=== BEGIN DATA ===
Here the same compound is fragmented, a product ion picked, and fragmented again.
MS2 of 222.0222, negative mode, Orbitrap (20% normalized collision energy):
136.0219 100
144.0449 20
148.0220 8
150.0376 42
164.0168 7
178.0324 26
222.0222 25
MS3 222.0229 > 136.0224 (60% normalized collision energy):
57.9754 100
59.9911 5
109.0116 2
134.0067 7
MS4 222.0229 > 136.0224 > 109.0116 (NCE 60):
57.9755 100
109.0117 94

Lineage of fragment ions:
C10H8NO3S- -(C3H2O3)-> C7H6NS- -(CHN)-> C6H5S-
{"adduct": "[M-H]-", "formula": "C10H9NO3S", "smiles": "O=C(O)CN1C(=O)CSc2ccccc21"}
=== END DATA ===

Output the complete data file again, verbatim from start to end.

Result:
Here the same compound is fragmented, a product ion picked, and fragmented again.
MS2 of 222.0222, negative mode, Orbitrap (20% normalized collision energy):
136.0219 100
144.0449 20
148.0220 8
150.0376 42
164.0168 7
178.0324 26
222.0222 25
MS3 222.0229 > 136.0224 (60% normalized collision energy):
57.9754 100
59.9911 5
109.0116 2
134.0067 7
MS4 222.0229 > 136.0224 > 109.0116 (NCE 60):
57.9755 100
109.0117 94

Lineage of fragment ions:
C10H8NO3S- -(C3H2O3)-> C7H6NS- -(CHN)-> C6H5S-
{"adduct": "[M-H]-", "formula": "C10H9NO3S", "smiles": "O=C(O)CN1C(=O)CSc2ccccc21"}